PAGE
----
Wong Kar Wai

My first glimpse of Wong Kar Wai’s oeuvre was the “2046” website shown to me by my excited husband, who wanted to check the premiere details. The website was all Metropolis-like skyscrapers dotted with high-tech billboards and this, plus the title, plus my husband’s interests, made me think the film was a science fiction one. It turned out to be a dreamy nostalgic drama set in night clubs and diners of the 1960s Hong Kong, a drama about impossible love which always comes too early or too late or with too much jealousy or at a great price.

I used to think “2046” is just a sequel to “In the Mood for Love”, a film which is even more dreamy as the actors playing in it didn’t actually know what the plot was about and spent a year or so acting out different unrelated scenes, and the female lead has a different quipao in every scene although the heroine couldn’t possibly afford it. This time there’s only one love story, the one of the writer from “2046” and his neighbour’s wife. It’s wonderfully presented: it is his wife and her husband who had an affair first, we never see the spouses’ faces (and their bodies were played by the two leads anyway) and the lovers never declare love or kiss or go to bed so perhaps they are not lovers at all and it’s just our western imagination going wild?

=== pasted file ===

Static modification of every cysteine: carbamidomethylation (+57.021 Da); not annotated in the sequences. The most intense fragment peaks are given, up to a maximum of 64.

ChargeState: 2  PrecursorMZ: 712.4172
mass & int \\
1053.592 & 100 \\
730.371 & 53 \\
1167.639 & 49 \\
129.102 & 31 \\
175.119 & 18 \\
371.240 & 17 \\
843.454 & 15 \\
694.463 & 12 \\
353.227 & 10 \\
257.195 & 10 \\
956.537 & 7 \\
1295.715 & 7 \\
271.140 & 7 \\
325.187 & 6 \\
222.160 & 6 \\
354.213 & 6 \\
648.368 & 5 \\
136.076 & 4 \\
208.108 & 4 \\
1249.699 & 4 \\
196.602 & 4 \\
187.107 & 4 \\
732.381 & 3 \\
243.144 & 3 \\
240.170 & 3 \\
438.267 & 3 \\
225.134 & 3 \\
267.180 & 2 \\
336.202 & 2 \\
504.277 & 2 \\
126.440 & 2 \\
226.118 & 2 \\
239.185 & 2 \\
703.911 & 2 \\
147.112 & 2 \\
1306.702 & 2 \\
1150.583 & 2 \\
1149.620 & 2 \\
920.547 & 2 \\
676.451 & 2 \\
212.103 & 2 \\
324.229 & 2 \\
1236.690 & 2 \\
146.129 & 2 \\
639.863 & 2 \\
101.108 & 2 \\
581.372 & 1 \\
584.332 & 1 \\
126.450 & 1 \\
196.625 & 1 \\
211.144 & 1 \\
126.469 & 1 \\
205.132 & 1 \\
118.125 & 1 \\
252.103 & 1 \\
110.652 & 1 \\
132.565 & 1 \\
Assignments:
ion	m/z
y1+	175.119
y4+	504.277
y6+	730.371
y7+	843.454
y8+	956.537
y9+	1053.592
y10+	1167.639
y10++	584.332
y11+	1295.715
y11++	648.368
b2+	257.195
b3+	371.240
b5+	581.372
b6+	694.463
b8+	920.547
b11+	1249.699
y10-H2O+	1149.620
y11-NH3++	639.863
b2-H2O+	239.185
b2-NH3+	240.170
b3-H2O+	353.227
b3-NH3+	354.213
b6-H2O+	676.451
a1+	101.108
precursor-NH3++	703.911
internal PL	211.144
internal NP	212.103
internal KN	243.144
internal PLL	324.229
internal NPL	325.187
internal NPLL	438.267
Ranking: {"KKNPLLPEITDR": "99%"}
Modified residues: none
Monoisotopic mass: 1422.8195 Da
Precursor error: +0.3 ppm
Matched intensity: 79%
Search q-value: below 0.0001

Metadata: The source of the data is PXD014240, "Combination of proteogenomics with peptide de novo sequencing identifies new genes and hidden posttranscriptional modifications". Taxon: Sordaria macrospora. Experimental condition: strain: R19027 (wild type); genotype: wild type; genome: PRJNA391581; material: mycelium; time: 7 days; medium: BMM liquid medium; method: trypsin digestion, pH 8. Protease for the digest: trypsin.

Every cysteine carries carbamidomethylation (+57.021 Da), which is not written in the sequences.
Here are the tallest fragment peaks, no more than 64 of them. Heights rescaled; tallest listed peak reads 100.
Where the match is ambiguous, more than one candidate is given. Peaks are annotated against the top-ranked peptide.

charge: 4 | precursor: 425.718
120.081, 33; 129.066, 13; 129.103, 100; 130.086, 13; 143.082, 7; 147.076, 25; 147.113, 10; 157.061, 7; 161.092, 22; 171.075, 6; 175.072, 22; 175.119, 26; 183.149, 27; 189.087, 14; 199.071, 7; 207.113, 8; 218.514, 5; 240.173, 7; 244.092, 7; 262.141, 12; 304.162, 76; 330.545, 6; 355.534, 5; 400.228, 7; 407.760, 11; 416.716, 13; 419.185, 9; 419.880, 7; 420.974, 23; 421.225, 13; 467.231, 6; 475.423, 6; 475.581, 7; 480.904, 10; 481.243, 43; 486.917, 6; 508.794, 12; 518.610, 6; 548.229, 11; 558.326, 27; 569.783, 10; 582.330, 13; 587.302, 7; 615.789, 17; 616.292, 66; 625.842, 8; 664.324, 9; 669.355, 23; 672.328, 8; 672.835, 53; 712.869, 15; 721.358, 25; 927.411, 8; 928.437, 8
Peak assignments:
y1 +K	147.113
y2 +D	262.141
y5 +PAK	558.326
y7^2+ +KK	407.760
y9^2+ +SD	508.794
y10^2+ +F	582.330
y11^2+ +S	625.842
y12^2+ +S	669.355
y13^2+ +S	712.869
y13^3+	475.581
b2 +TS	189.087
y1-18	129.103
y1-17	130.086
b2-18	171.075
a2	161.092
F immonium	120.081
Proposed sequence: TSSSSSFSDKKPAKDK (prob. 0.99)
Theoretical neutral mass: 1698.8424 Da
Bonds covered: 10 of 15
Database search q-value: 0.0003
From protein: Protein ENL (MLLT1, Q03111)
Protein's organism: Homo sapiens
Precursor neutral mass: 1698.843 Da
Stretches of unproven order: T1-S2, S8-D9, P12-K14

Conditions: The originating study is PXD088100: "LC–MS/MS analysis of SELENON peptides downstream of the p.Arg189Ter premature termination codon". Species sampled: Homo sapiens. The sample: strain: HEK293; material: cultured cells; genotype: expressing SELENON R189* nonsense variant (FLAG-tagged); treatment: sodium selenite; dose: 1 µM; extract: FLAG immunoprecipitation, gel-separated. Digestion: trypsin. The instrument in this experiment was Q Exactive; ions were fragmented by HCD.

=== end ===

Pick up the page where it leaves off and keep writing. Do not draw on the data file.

I used to think “2046” is just a sequel to “In the Mood for Love” and so seemed to do most of the reviewers, but in fact it’s the last part of a trilogy, the first part being “Days of being wild” with multiple love stories again and as sad as usual. The three films are all objects and tunes – the light switches, the wallpapers, the phones give you (at least if you remember them from your grandma’s flat) as much kick as the sambas, the cha-chas and Nat King Cole singing in Spanish with a heavy American accent.

If you are more into stories than moods, Wong Kar Wai has also made the best romantic comedy ever and that’s the second of the two novellas that are “Chungking Express”. A word of warning though – it’s a romantic comedy for those who don’t want an ending on the Empire State Building or at Heathrow Airport or in the rain, nor any kissing/running into the arms etc. I like “Chungking Express” just as like “Toutsie”, in which the two leads, instead of becoming a couple at the end, walk away from us talking about which dress is HE going to lend HER.

A great thing about Hong Kong cinema is that you keep bumping into your favourite actors without even planning this. In “2046” there are Tony Leung, Faye Wong and Carina Lau. In “In the Mood for Love”: Tony Leung and Maggie Cheung. In “Days of being wild”: Maggie Cheung, Jacky Cheung, Carina Lau and Andy Lau, and the last three minutes of the film is just Tony Leung preparing for a night out. In “Chungking Express”: Tony Leung, Faye Wong. In “As tears go by”: Andy Lau, Maggie Cheung, Jacky Cheung. In the “Infernal Affairs” trilogy (best thriller of all times): Tony Leung, Andy Lau, Carina Lau. Well, it’s a great thing about Chinese cinema as such, not only Hong Kong. After all you can see Tony Leung in “Hero” (with Maggie Cheung) or “Chinese Odyssey” (with Faye Wong). And so on and so forth. It’s just that I like Cantonese more. Unless it’s the Mandarin of Chen Daoming (Hero, Infernal Affairs III) 🙂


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